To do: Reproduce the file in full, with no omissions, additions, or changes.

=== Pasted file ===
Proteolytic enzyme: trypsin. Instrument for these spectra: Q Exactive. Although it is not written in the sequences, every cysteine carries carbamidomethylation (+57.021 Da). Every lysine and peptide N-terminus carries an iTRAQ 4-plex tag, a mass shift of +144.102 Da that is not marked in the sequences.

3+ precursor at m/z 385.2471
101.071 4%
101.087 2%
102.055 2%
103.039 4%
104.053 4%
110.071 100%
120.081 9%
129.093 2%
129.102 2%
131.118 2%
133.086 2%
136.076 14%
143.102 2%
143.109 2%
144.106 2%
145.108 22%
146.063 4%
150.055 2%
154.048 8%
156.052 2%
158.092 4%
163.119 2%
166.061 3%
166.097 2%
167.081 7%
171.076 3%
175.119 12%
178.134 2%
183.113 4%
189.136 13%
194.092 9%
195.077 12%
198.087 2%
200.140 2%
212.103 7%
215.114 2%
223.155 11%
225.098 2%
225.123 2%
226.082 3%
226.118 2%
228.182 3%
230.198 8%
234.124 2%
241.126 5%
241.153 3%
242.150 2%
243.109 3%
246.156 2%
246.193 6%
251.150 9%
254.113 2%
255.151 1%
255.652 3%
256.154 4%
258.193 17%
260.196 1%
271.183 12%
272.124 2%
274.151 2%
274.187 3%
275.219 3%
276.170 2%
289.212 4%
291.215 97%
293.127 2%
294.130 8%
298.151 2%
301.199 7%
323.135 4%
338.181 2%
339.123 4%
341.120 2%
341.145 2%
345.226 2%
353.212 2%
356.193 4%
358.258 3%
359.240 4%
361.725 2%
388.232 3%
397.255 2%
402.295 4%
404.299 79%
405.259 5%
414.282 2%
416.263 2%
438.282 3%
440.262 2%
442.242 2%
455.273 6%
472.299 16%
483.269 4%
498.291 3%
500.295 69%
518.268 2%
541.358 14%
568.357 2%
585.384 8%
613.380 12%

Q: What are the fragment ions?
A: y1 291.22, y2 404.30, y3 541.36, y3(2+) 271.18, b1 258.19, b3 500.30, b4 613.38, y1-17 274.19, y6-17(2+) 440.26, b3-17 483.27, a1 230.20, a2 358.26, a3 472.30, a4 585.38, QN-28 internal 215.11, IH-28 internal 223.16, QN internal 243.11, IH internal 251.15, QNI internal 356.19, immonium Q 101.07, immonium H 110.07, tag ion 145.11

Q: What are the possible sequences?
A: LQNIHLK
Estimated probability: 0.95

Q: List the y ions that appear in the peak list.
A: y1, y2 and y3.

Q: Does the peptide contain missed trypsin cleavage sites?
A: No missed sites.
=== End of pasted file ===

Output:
Proteolytic enzyme: trypsin. Instrument for these spectra: Q Exactive. Although it is not written in the sequences, every cysteine carries carbamidomethylation (+57.021 Da). Every lysine and peptide N-terminus carries an iTRAQ 4-plex tag, a mass shift of +144.102 Da that is not marked in the sequences.

3+ precursor at m/z 385.2471
101.071 4%
101.087 2%
102.055 2%
103.039 4%
104.053 4%
110.071 100%
120.081 9%
129.093 2%
129.102 2%
131.118 2%
133.086 2%
136.076 14%
143.102 2%
143.109 2%
144.106 2%
145.108 22%
146.063 4%
150.055 2%
154.048 8%
156.052 2%
158.092 4%
163.119 2%
166.061 3%
166.097 2%
167.081 7%
171.076 3%
175.119 12%
178.134 2%
183.113 4%
189.136 13%
194.092 9%
195.077 12%
198.087 2%
200.140 2%
212.103 7%
215.114 2%
223.155 11%
225.098 2%
225.123 2%
226.082 3%
226.118 2%
228.182 3%
230.198 8%
234.124 2%
241.126 5%
241.153 3%
242.150 2%
243.109 3%
246.156 2%
246.193 6%
251.150 9%
254.113 2%
255.151 1%
255.652 3%
256.154 4%
258.193 17%
260.196 1%
271.183 12%
272.124 2%
274.151 2%
274.187 3%
275.219 3%
276.170 2%
289.212 4%
291.215 97%
293.127 2%
294.130 8%
298.151 2%
301.199 7%
323.135 4%
338.181 2%
339.123 4%
341.120 2%
341.145 2%
345.226 2%
353.212 2%
356.193 4%
358.258 3%
359.240 4%
361.725 2%
388.232 3%
397.255 2%
402.295 4%
404.299 79%
405.259 5%
414.282 2%
416.263 2%
438.282 3%
440.262 2%
442.242 2%
455.273 6%
472.299 16%
483.269 4%
498.291 3%
500.295 69%
518.268 2%
541.358 14%
568.357 2%
585.384 8%
613.380 12%

Q: What are the fragment ions?
A: y1 291.22, y2 404.30, y3 541.36, y3(2+) 271.18, b1 258.19, b3 500.30, b4 613.38, y1-17 274.19, y6-17(2+) 440.26, b3-17 483.27, a1 230.20, a2 358.26, a3 472.30, a4 585.38, QN-28 internal 215.11, IH-28 internal 223.16, QN internal 243.11, IH internal 251.15, QNI internal 356.19, immonium Q 101.07, immonium H 110.07, tag ion 145.11

Q: What are the possible sequences?
A: LQNIHLK
Estimated probability: 0.95

Q: List the y ions that appear in the peak list.
A: y1, y2 and y3.

Q: Does the peptide contain missed trypsin cleavage sites?
A: No missed sites.